Day 101–30 miles

This morning Carol had breakfast ready for us.  It was an egg dish called chili relleno casserole and it was good.  I was tired this morning so Anita and I stopped for an extra coffee on the way out.  While I was pumping gas she got the coffee and came back with two scratch-off tickets.  She gave one to me and said we’d share equally in either card if there were winnings.  My card netted nothing.  Anita matched all her numbers and netted $45 which she split with me.  Gas paid for! 

Most of the course this morning was downhill so I started running some of it.  I made goood time and came into Globe about 2 p.m.  I had already eaten a couple of burritos on the road.  But Anita was sitting in the DQ parking lot.  I had a small chocolate dipped cone and took a short break.  Then I went on through a couple of miles of Globe and past Miami for a total of 30 miles. 

Today is dedicated to Catherine and John Neal.  We have a special connection and I love them very much.

Day 100–Milepost 302 to 274, 28 miles

Dan cooked breakfast this morning.  It was a combination of eggs and hash browns and I had two helpings.  Anita and I ran by the store and headed out to the start.  We had a 50 mile drive and got there about 8:40.  Yesterday I had started the descent into the Salt River Canyon and I had nine more downhill miles to do.  I ran a little but took it easy.  I did not want to trash my legs with the 14 mile climb out today too.  The canyon is awesome and I took many pictures.  About 11 a.m., I reached the bridge across the Salt River and began the ascent.  The walk to the top went well and I was able to run some of the downhill toward Globe.  I finished at 5:00 p.m. with 28 miles.  We were treated to a magnificent sunset and rising full moon.  I took lots of pictures today.  Make sure and check the picture link.

When I was hungry I ate.  When I was thirsty Anita gave me a drink. When I was tired I walked.  When I saw something pretty I stopped and took a picture.  The movie Forrest Gump introduced lots of people to the idea of running across the USA.  I have seen it several times.  I have also had his name brought up many times by people I have met as I have crossed the country.  It is sometimes used as a conversation opener.  I dedicate today to Tom Hanks for his excellent portrayal of Forrest.  I’m going to watch it again when I get home.

Day 99–Highway 60, milepost 302

Today started of a little rocky.  After a good night’s sleep ar Louis and Sandra Rawlings, we had a few errands to run before starting the run.  First, we both needed our coffee.  Then we had noise coming from the rear of the car and we wanted to find the cause.  We went to the car wash and cleaned all the mud left from yesterday’s snowmelt.  That did not fix the problem and we went to the garage.  The mechanic removed a plastic shroud that was damaged and rubbing against the tire.  We thought that would remedy things but I the noise continued and I found another plastic shroud that was causing the problem.  That was later in the afternoon though.  I finally started running at 8:50.   I was feeling the effects of yesterday’s effort and got off to a slow start.  At noon I had 13 miles.  We left the hilly area and entered the mountains.  I did not stop for lunch  to help make up for the morning time loss but ate walking instead.   Anita was on the job bringing fluids out to me and things moved along well.  I came up to a store about 2 pm and Anita had coffee waiting for me.  That and a series of long downhills prompted me to start running more.  I felt good and it looked like a 27 mile day.  Instead, the downhill became continous and I just started running.  One two mile split was 18:15.  That’s really good…for me.  Just before 5 p.m. I came to mile marker 302 and called the end because it was getting dark and we had a 50 mile drive to Globe to do yet.  The day total was 31 miles.  We have 8 more downhill miles in the morning before I start the long climb out of the Salt River Canyon.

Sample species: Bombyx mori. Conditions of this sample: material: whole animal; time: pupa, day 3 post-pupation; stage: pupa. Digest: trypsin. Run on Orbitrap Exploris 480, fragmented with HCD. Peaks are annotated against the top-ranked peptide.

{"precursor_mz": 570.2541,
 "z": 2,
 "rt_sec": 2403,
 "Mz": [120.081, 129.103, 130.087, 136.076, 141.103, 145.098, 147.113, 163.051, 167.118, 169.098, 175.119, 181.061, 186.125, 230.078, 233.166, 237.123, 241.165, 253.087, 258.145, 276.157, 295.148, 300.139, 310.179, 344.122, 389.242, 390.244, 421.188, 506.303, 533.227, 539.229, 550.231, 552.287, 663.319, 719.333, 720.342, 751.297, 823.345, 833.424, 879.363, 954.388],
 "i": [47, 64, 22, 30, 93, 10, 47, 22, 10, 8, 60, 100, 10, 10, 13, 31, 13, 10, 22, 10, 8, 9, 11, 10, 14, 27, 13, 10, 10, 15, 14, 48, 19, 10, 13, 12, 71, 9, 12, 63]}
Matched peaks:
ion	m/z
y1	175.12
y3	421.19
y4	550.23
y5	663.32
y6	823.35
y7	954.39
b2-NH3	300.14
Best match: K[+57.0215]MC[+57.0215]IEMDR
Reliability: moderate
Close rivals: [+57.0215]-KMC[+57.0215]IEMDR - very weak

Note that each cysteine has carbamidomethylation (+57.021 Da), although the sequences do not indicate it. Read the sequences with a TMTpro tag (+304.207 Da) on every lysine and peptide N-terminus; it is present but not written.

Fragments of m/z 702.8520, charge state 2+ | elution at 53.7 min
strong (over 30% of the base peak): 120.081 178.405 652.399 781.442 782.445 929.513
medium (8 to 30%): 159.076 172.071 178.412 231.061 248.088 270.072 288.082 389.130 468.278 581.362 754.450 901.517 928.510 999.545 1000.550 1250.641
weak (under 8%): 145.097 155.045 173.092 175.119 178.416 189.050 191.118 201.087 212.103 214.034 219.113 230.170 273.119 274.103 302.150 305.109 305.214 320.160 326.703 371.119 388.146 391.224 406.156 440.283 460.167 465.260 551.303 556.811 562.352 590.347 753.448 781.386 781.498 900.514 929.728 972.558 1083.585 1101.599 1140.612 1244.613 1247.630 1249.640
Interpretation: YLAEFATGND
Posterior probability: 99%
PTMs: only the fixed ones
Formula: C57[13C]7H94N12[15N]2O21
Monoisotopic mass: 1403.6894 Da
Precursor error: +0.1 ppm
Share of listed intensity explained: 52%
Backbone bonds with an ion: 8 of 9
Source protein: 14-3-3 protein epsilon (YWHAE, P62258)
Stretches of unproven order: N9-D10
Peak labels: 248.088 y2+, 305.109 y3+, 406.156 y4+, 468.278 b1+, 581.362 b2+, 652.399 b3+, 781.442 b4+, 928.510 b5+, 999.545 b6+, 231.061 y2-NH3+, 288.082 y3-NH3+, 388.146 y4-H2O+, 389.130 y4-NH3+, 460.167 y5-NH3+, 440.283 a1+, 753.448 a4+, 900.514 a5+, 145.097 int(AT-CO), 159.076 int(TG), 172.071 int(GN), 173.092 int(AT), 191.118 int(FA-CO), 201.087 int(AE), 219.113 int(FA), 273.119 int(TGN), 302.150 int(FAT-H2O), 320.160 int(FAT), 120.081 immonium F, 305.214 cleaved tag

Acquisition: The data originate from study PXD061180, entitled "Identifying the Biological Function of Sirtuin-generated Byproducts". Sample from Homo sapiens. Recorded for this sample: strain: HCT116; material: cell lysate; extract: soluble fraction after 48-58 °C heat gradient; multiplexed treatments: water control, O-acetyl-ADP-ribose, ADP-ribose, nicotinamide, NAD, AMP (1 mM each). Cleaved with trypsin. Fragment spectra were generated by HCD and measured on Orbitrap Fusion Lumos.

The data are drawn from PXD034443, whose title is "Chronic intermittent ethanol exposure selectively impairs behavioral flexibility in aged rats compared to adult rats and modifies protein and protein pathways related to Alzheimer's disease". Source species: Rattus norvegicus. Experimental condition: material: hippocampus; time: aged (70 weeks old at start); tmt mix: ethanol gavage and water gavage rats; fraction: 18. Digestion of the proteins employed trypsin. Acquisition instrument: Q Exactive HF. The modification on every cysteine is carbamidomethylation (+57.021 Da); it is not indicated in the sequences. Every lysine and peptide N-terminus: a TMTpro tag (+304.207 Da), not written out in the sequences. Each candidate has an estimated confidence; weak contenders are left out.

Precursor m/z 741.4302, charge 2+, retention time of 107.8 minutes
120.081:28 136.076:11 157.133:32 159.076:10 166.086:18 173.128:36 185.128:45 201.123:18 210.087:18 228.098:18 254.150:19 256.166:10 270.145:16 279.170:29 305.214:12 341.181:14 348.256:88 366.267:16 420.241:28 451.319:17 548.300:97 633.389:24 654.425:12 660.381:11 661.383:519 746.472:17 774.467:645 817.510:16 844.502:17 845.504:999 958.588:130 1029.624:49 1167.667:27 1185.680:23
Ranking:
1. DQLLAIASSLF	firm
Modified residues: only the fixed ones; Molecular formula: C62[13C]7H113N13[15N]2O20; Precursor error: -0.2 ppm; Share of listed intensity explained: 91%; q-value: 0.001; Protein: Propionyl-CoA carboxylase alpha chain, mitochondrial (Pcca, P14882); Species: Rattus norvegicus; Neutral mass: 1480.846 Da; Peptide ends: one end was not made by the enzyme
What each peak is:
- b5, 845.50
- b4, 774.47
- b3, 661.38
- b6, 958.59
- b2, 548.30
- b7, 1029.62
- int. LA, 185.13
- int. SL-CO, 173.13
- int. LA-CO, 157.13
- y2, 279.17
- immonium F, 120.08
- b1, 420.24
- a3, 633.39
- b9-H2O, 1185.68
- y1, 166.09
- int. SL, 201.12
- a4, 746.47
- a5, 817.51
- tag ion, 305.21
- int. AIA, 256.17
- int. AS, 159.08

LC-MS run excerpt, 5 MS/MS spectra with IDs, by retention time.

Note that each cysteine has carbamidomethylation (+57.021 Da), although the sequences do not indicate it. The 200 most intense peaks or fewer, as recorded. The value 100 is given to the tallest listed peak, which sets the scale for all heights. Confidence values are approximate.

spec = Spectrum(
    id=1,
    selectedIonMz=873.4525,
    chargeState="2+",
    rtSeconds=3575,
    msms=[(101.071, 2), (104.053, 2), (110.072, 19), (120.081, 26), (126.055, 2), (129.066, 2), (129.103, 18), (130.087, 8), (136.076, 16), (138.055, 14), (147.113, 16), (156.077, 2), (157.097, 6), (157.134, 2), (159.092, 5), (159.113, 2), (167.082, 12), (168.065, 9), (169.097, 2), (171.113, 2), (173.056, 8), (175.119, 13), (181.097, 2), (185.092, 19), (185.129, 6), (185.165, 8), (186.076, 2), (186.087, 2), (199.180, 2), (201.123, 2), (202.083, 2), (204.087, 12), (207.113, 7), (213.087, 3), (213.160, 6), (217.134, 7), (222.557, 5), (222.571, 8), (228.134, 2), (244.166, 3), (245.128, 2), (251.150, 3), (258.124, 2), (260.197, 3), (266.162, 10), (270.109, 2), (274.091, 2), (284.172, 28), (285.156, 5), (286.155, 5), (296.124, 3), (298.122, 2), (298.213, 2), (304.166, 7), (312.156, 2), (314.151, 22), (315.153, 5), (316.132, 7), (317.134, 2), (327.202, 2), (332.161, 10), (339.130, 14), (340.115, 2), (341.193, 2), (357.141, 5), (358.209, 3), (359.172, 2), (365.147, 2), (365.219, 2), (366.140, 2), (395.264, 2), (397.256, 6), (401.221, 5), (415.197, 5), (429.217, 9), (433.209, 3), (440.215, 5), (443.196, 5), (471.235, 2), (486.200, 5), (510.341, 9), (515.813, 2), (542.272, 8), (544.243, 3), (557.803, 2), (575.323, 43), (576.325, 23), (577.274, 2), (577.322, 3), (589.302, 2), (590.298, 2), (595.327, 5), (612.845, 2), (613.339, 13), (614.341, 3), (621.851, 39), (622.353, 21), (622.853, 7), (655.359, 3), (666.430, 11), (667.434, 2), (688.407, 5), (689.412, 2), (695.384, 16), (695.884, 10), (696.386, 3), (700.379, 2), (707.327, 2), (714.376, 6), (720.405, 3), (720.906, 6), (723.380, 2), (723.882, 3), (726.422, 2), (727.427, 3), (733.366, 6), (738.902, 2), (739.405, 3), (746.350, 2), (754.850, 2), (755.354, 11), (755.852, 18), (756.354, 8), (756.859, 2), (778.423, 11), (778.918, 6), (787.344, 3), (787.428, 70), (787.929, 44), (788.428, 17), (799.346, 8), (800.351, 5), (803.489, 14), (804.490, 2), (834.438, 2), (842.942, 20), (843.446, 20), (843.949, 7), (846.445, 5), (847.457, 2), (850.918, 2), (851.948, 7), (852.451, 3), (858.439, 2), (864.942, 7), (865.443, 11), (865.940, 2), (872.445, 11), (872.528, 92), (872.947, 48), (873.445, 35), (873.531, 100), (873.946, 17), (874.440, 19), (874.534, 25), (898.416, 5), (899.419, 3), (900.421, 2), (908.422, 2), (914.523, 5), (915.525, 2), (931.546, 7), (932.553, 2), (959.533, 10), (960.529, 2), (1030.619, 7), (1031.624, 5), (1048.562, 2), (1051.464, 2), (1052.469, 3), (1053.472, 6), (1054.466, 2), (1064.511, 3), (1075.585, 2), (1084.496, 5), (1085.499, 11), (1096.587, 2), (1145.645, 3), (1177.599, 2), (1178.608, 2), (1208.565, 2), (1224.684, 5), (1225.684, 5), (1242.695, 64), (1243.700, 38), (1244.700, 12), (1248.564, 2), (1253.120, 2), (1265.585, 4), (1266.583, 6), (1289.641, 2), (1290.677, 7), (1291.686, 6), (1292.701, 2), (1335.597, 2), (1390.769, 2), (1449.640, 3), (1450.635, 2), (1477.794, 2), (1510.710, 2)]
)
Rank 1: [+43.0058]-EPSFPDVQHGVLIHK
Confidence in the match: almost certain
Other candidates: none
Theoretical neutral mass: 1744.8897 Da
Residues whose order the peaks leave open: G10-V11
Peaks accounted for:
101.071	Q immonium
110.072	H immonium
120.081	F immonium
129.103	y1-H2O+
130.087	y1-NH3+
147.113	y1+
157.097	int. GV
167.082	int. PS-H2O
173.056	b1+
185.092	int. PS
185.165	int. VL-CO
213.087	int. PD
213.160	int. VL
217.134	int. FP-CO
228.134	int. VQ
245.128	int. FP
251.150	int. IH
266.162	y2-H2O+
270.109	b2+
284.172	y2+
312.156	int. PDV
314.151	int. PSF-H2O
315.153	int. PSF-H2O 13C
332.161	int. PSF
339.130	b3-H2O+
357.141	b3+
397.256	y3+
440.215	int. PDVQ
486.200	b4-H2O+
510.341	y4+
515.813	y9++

Some days are tough.  Most of the tough ones are mental and not physical.  If you have been reading my journal for a while, you know I can make myself pretty miserable sometimes.  Doubts and insecurities can creep in and I find myself facing my demons.  It’s usually me against me.  During those times I quite often use the cell phone to ring up my friends for some help.  One friend (and cousin) I have called frequently is Marsha Dawkins in Vermont.  Marsha is a great listener, which is usually what I need most anyway.  Her faith is strong and her intuition is excellent.  I have not needed her these last few weeks.  Things are usually going well.  But I have not and will not forget the times her counsel has boosted me along.  Thanks Marsha.  Today is dedicated to you.